The following are excerpts from Gov. Charles S. Robb's state of the commonwealth address, which he delivered to both chambers of the General Assembly last Wednesday night:

...We convene this 1983 session of the oldest legisltive body in the New World at a time of great uncertainty in our nation and in our commonwealth.

As I speak tonight, Americans are being sent to the end of an unemployment line that now includes 12 million people. Our economic horizon is darkened by the shadow of a protracted recession -- the worst since the Great Depression. In the last year alone, our nation has witnessed more than 77,000 business failures and nearly half a million personal bankruptcies and the lowest level of real farm income in half a century.

Even here with our strong and relatively diversified economy, 226,000 of our fellow Virginians want and need jobs but can't find them, and in the weeks before Christmas, one in every six residents of our capital city stood at the end of yet another line to receive surplus cheese....

The recession was already well under way last January when you convened for the 1982 session and I took the oath of office ....

As the bad news mounted, we took immediate action to keep our budget in balance. Following the hiring freeze, which I imposed the day I was inaugurated, e instituted a 5 percent spending reduction on July 1st for most state programs and agencies, and on December 1st, I froze all capital outlay expenditures for the construction of state buildings.

These measures have already enabled us to reduce spending sufficiently to meet our essential obligations for the current fiscal year and to avoid the more drastic steps that many of our sister states are now being forced to contemplate. Our joint responsibility now is to accomplish the even tougher job of making ends meet for the next fiscal year, which begins July 1st ....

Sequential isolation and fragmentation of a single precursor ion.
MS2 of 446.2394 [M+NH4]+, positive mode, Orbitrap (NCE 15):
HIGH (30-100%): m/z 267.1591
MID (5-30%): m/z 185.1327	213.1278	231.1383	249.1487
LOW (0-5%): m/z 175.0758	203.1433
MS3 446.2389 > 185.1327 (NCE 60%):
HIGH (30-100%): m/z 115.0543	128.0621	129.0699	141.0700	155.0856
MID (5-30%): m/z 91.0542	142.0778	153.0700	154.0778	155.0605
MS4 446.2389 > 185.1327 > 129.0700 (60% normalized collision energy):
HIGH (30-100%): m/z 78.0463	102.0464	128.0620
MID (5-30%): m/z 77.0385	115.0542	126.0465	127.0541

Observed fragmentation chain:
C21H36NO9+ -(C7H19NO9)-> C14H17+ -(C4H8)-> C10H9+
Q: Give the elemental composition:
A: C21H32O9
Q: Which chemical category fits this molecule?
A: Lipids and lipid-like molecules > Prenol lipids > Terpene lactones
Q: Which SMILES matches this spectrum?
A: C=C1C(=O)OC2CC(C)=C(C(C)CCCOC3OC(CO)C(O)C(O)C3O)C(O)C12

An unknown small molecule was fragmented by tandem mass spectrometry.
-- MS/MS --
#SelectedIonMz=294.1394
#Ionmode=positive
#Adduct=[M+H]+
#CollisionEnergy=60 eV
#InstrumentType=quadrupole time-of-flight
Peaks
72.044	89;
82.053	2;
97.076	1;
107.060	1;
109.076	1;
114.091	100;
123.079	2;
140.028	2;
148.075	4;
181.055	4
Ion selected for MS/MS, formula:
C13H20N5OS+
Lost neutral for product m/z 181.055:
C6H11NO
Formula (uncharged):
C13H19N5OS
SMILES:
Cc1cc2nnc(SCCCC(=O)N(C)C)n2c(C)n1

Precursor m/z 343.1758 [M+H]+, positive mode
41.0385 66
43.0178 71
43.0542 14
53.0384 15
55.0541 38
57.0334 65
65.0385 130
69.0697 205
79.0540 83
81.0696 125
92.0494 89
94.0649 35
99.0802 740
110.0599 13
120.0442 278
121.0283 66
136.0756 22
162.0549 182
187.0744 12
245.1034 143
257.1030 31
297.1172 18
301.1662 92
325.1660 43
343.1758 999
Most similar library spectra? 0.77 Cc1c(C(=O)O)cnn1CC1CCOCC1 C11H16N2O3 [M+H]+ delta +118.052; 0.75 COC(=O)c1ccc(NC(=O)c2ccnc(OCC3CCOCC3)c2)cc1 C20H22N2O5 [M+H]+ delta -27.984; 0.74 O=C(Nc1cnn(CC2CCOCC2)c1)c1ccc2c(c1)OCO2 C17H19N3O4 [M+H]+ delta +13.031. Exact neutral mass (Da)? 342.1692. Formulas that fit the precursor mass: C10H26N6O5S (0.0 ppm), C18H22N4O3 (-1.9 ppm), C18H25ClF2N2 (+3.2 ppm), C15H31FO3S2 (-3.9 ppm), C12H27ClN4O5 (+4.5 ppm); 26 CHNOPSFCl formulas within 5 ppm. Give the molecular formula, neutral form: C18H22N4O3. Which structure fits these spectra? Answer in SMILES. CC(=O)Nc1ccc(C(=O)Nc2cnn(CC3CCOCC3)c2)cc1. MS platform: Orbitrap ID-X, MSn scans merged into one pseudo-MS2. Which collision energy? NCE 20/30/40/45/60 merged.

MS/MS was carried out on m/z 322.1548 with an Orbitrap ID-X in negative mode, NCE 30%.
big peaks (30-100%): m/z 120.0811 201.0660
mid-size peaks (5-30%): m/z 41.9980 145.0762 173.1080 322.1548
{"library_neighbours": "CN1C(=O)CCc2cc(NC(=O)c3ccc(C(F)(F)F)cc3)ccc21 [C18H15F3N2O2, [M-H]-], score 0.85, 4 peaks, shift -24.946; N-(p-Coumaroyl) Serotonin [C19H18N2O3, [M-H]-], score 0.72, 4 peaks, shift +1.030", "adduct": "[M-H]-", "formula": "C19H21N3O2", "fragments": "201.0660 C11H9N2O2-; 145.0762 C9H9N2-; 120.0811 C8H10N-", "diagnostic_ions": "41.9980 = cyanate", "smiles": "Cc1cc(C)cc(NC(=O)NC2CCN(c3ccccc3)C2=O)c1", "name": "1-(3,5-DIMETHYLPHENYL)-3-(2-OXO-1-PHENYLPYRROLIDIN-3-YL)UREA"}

The amended budget that I will submit for your consideration tomorrow [last Thursday] is designed not only to balance the budget but also to achieve three objectives: to maximize the impact of the revenues available to us; to minimize reductions in essential services to our citizens, particularly those most in need and most affected by cuts in federal programs; and to maintain those priorities we have already established, including the core of state aid to localities. These proposals are grounded in common sense, and I am confident that they can be applied reasonably and equitably.

Therefore, I will propose for your consideration, the following course of action:

First, that you ratify the 5 percent cutback for the current year and the capital outlay freeze that are already in effect.

Second, that you apply a 6 percent reduction in 1984 in place of the 5 percent cutback already in effect for many state programs and agencies.

Third, that you extend the 6 percent cut in 1984 to certain, limited categories of state aid to localities.

Fourth, that you freeze the salaries of all state employees, constitutional officers and college faculty.

Fifth, that you transfer $53 million from the Literary Fund into the teacher retirement funds.

And, finally, that you reduce basic school aid by $20 million.

Regrettably, this last action may postpone beyond 1984 the realiztion of our goal to bring Virginia's teacher salaries up to the nation's median, but it still reflects the basic increased commitment to education which we jointly adopted in the 1982 session.

If you approve these actions, let me tell you what we won't have to do. We won't have to reduce the current salaries of any state employes. We won't have to shorten the work week. We won't have to contemplate general layoffs. And, finally, we won't have to require any tax increases. As a consequence, we will also remain among the dozen states with the lowest tax burden in the nation and one of only 10 states in the country that still enjoys a AAA bond rating.

Even in periods of austerity, however, which require difficult decisions, there are investments state government can and should make to stimulate business expansion, to generate additional tax dollars and to help those of our citizens who most need help and to promote projects that directly affect our future in education and economic development. For example: